On SM-3 and SM-6

Representative Trent Franks (Arizona) – “Thank you, Mr. chairman. my name is on the list of those who honor and revere your commitment to this country and your service. admiral Syring, has MDA completed the inventory objective for both the SM-3 IB and the 2-A?”

VADM Syring – “There is not a stated inventory objective, but I know what the Navy is thinking it should be and we are not close to that.”

Rep. Franks – “When do you think this objective or — when do you think we could achieve that objective?”

VADM Syring – “At the production rate of — Mr. Franks, I’ll plan on 48 to 50 per year, it will be within the next four to five years.”

Representative Mo Brooks (Alabama) – “Admiral Syring, I understand that the missile defense agency and the DOD Director of Operational Tests and Evaluation both agree that a multiyear procurement of the SM-3 would make sense, and given common components, that adding a multiyear procurement of SM-6 may also make sense. Is that right? Or is that wrong?”

Vice Admiral James Syring – “I agree with that assessment.”

Rep. Brooks – “Why?”

VADM Syring – “One, the two interceptors are manufactured in the same location. There must be synergies between the two production lines. We have proven on the navy side, I’ll speak for the Navy, very, very successful track record with SM-6 testing and its technology baseline is mature enough, is absolutely supportive of a multiyear. The SM-3 IB will go through its final testing as part of formidable shield 2017 in the September time frame. We’re confident that given that test, both the SM-3 and the SM-6 will be ready for the department to certify multiyear procurement, at least that will be my recommendation.”

On Hawaii Missile Defense

Representative Duncan Hunter (California) – “Let’s go to Hawaii and first, I think this is the existential threat that America faces right now, and you’re dealing with it. You’re doing God’s work. So let’s talk about Hawaii. Let’s see, does the program that you’re talking about, you asked for $21 million for a new Hawaii ballistic missile defense radar, a Medium Range Discriminating Radar (MRDR), or the equivalent by 2021. What you’re talking about, is that what you’ll have there as opposed to just the SBX?”

Vice Admiral James Syring – “Yes, Sir.”

Rep. Hunter – “Okay, second question. Have you looked at — I know other people have, so specifically MDA, have you looked at using SM-3 Block 2A for the North Korea missile threat?”

VADM Syring – “Yes, Sir, we have done the analysis and looked at that extensively. We have not tested it yet… there is inherent capability within the SM-3 Block 2A to engage longer-range threats in terms of what we believe the design space is. We have not tested against the longer-range threat, but analysis indicates that that could add another layer of defense to Hawaii.”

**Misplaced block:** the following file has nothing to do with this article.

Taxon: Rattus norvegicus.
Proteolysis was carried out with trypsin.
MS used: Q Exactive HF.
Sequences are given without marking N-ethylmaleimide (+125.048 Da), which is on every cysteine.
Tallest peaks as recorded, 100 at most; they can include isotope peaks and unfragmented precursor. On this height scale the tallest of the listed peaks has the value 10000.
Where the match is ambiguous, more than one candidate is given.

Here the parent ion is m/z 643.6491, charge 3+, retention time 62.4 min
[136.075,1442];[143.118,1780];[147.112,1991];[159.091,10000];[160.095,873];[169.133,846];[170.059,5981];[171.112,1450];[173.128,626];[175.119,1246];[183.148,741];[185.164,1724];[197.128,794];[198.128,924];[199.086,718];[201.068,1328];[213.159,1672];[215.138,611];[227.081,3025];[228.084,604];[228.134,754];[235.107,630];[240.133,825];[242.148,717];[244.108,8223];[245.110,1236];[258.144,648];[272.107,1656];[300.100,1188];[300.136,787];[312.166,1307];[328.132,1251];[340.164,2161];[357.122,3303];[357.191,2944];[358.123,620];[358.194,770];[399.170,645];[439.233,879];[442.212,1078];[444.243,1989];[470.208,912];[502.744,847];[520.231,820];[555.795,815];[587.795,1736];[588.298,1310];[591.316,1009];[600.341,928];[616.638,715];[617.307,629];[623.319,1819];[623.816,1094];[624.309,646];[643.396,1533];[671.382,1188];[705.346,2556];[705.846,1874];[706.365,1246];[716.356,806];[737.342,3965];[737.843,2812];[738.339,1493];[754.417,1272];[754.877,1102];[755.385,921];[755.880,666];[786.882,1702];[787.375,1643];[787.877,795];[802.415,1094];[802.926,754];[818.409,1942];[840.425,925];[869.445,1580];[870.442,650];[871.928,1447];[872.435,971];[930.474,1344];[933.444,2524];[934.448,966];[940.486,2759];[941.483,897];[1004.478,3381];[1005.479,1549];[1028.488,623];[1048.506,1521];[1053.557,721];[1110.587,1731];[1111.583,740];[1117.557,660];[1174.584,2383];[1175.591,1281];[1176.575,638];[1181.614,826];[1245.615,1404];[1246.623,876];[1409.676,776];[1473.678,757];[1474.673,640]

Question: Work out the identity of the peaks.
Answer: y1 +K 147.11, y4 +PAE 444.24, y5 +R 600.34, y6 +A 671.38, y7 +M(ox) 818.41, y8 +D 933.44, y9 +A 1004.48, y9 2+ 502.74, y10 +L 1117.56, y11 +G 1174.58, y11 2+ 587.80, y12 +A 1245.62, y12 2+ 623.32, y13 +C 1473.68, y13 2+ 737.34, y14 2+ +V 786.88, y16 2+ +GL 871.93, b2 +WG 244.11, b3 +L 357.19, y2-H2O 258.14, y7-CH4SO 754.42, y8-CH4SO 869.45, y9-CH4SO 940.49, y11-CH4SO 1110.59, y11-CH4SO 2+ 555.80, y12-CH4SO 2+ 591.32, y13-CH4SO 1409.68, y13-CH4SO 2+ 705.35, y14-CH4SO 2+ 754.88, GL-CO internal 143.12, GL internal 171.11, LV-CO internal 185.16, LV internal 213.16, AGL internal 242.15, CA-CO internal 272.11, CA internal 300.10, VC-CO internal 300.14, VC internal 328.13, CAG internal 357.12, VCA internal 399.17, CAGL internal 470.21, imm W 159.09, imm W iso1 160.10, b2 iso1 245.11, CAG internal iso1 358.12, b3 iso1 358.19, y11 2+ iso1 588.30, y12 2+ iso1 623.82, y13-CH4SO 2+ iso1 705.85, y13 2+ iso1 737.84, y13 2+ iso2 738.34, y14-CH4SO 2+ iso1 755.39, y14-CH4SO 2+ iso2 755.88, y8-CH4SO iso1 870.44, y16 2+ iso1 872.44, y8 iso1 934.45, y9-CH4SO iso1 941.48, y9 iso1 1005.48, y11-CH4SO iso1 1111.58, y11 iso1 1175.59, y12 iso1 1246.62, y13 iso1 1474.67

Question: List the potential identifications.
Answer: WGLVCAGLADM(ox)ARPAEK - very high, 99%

Representative Colleen Hanabusa (Hawaii) – “One of the things that also — in your statement you talked about the radar, I think homeland radar, I don’t know what the whole acronym was for Hawaii, assuming that that radar is in the 2018 NDAA and appropriated accordingly, how long is it expected for that radar to actually be built?”

Vice Admiral James Syring – “If the funding is authorized and appropriated, we would then immediately do the aforementioned site surveys and finalize the site, and the aforementioned environment impact study in parallel to prepare for a competition industry-wide for procurement of that radar. And to answer your question, we’re counting on two years for that to happen and the reason I was hedging on the environmental study is that sometimes that can take longer than that.”

Rep. Hanabusa – “And though a lot of people assume that PMRF on the island of Kauai is the most logical place, I assume there are criteria that may place it somewhere else, that was why your response was your response? We have eight islands, I assume you’re looking at more than just Kauai as a site.”

VADM Syring – “We are, yes, Ma’am.”


Representative Duncan Hunter (California) – “Gotcha, okay. Let’s go to the SBX in 2020, it’s going to have to go dry-dock, right?”

Vice Admiral James Syring – “Yes, Sir.”

Rep. Hunter – “So you’re talking about building an actual radar on Kauai, right?”

VADM Syring – “In the state of Hawaii.”

Rep. Hunter – “So not the Pacific Missile Range Facility (PMRF)?”

VADM Syring – “That’s one option. There are six or seven different locations that we’re looking at.”

Rep. Hunter – “Does the Navy not want to do it at the Pacific Missile Range Facility?”

VADM Syring – “Sir, the Navy completely understands the need for the radar and we’re working closely with them on what operational restrictions would have to be in place at PMRF.”